Time for Parliament to allow for job-sharing MPs?

rosie-campbell 150Rosie Campbell is Professor of Politics at Birkbeck, University of London. She has recently written on what voters want from their parliamentary candidates, attitudes to MPs’ roles, the politics of diversity and gender and voting behaviour. She is the principal investigator of the ESRC-funded Representative Audit of Britain.

sarah childs 150Sarah Childs is Professor of Politics and Gender at Birkbeck, University of London. Her research centres on the theory and practice of women’s representation, gender and political parties, and re-gendering parliaments.

Just because MPs don’t job-share at the moment doesn’t mean they never will. We think it’s worth asking why the practices of flexible working, which have helped many people access to the labour market, don’t yet apply to our democratic institutions.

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Propping up Parliament

Alexandra Meakin is a doctoral student at the University of Sheffield, where her research is on the restoration and renewal of the Palace of Westminster. She is a Research Associate on the Designing for Democracy project, led by the Sir Bernard Crick Centre for the Public Understanding of Politics, an ESRC Knowledge Exchange Hub.

As the House of Commons returns this week from the summer recess, MPs will be adjusting to a temporary silence from the chimes of Big Ben. The repairs to the Elizabeth Tower, which contains the Great Bell, have led some politicians and parts of the media to protest that “the very heartbeat of our democracy is falling silent”. The House of Commons Commission is due to meet this month to reconsider the programme of work to address urgent problems with the clock mechanism and the structure of the tower. But while attention has been focused on Big Ben, an anniversary this week serves as a pressing reminder about the worrying state of the rest of the Palace of Westminster.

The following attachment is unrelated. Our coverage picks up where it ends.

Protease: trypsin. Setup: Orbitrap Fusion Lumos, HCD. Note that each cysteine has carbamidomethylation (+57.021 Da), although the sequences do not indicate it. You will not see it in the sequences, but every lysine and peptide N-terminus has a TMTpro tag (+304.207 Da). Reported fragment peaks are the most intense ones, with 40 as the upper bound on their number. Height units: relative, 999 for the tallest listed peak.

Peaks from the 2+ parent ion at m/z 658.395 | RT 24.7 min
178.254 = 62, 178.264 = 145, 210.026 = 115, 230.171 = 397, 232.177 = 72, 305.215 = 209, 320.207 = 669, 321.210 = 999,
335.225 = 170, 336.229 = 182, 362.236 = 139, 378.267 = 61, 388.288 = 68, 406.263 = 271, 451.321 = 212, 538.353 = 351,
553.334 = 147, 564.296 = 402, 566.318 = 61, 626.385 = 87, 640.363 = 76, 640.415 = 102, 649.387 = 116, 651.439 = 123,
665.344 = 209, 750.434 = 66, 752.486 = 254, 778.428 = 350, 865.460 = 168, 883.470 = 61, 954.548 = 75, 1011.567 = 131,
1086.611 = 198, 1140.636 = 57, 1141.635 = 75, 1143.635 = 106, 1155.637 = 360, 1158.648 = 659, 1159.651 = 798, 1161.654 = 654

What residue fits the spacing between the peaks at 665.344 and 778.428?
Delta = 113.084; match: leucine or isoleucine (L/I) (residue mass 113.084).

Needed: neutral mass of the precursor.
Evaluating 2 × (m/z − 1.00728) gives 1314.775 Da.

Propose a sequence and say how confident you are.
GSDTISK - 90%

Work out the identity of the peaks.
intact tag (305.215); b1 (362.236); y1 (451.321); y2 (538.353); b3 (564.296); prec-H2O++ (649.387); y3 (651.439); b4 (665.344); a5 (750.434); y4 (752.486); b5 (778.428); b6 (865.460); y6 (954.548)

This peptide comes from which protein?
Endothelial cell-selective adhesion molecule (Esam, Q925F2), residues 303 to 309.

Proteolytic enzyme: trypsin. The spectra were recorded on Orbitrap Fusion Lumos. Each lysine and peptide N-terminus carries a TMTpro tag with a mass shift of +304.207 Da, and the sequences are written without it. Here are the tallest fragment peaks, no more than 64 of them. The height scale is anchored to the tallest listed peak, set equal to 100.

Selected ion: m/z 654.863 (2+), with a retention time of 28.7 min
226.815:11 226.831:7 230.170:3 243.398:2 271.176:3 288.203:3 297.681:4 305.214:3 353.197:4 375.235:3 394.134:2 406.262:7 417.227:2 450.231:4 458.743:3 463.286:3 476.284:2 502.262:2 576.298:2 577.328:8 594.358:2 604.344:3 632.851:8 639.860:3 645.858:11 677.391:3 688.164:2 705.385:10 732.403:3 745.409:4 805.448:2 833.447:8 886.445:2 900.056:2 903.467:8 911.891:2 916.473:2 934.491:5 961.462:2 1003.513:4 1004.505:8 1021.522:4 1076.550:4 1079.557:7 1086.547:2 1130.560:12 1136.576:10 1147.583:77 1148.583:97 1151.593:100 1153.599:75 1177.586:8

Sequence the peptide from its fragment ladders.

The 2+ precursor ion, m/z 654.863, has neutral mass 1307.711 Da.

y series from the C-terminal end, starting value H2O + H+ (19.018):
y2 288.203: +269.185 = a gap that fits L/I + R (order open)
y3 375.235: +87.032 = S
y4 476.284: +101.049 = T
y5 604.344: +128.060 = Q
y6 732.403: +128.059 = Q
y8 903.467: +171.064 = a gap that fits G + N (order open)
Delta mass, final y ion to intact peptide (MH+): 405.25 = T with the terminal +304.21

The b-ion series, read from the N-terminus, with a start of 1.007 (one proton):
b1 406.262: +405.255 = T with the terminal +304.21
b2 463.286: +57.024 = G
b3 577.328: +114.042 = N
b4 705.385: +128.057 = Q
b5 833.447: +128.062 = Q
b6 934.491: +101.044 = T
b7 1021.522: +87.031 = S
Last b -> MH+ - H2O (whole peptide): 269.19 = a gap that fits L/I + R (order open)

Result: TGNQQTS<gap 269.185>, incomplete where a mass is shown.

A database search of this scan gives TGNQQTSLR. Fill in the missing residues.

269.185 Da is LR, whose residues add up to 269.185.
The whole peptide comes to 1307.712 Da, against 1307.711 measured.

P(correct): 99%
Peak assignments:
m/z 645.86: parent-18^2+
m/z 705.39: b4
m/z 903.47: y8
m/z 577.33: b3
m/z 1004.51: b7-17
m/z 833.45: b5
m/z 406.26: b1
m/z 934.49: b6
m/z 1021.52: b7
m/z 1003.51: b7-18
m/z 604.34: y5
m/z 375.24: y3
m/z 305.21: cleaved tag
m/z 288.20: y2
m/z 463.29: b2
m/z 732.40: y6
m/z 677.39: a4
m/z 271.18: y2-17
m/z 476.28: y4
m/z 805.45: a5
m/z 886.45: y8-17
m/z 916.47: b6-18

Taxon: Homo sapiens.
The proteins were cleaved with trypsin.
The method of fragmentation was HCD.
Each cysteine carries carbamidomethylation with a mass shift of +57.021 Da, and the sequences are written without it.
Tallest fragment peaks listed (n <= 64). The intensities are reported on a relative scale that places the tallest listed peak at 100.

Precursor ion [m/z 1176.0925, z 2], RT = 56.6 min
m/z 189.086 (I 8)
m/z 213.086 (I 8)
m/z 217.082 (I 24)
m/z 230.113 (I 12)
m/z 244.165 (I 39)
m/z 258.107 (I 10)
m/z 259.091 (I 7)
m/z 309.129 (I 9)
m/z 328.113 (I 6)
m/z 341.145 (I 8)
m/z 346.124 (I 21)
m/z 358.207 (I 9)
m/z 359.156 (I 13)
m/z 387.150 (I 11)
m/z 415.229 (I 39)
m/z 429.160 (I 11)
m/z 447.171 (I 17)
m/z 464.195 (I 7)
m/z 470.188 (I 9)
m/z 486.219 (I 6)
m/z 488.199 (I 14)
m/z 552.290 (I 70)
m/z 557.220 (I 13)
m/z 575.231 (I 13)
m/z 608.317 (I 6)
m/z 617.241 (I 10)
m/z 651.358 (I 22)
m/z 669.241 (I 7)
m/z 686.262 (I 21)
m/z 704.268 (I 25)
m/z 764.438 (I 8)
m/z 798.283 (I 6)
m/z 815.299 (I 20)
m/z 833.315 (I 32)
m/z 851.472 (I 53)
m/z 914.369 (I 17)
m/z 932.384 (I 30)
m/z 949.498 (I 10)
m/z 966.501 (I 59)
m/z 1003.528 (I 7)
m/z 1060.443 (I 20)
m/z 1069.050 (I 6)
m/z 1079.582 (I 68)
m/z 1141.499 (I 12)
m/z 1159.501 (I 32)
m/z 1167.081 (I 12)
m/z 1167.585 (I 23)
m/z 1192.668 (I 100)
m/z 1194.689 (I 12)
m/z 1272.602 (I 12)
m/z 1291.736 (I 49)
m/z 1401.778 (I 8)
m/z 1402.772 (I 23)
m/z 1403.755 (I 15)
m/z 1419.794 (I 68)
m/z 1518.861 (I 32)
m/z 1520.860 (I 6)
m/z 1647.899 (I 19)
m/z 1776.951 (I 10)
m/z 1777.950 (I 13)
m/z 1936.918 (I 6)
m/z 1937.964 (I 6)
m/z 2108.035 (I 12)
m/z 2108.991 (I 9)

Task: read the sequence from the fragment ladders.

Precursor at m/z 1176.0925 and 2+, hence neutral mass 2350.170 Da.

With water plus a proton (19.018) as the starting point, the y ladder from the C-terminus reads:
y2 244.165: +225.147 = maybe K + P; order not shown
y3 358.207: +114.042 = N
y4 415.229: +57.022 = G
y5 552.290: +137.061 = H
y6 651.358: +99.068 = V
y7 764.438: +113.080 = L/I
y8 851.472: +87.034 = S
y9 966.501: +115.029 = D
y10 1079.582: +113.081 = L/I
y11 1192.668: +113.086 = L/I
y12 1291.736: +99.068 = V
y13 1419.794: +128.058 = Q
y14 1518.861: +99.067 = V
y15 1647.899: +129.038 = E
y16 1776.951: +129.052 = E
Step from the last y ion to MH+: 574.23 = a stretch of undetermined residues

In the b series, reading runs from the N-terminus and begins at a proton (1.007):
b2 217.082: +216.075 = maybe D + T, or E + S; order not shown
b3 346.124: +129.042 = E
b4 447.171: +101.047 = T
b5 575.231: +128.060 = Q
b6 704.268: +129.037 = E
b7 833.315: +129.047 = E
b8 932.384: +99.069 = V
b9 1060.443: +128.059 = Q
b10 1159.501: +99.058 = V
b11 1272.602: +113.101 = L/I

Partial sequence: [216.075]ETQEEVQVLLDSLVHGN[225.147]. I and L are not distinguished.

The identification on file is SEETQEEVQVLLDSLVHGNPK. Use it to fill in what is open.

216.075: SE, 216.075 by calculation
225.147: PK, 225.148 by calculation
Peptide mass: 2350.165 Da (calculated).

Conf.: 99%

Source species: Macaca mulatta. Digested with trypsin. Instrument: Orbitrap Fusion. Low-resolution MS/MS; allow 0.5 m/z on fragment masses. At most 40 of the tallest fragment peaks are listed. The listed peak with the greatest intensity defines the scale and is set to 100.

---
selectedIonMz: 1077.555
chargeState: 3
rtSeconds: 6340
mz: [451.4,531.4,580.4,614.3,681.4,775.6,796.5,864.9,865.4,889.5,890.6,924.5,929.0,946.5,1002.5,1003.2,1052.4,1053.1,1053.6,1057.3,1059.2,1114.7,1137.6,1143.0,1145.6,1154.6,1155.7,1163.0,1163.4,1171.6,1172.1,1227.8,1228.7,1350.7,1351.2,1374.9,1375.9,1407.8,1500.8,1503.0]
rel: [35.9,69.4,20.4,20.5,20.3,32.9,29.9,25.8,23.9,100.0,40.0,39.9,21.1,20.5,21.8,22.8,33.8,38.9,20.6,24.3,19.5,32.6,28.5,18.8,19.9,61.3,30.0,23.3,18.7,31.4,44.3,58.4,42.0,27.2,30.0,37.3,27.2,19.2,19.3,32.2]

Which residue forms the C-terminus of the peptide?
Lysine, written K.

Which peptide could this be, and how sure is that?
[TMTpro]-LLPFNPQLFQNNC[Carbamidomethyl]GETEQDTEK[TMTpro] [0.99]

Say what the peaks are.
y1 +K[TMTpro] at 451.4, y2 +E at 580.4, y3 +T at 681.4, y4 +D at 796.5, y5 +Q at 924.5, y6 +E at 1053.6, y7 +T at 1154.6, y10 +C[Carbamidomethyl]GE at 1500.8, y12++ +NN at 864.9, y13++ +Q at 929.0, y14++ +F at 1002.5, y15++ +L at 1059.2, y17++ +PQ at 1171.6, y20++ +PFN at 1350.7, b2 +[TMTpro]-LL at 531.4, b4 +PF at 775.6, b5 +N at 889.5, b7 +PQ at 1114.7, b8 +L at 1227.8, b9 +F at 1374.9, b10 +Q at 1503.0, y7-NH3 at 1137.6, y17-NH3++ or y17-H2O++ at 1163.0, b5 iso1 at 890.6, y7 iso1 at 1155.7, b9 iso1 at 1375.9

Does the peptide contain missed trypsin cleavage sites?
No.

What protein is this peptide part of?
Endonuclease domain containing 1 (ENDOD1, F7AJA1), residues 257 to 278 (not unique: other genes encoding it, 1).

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People will soon be at the very heart of lawmaking

Dr Louise Thompson is a lecturer in British Politics at the University of Surrey
Her research focuses on the UK Parliament and particularly looks at parliamentary committees, the legislative process and public engagement with Parliament and the political process. Her wider research interests are in legislative studies, British politics and constitutional reform.

Louise Thompson

Her piece ‘People will soon be at the very heart of lawmaking’ finished in the top 10 of the ESRC’s writing competition, The World in 2065– in collaboration with academic publishers, SAGE.  You can read it below:

People will soon be at the very heart of lawmaking

It’s 1st March 2065. Jenny Brown is tucking her son into bed and thinking about tackling that pile of ironing that’s been sitting around all week. Her iPhone beeps and alerts her to amendment 52 of the Children Bill which has just been proposed by an MP in the House of Commons.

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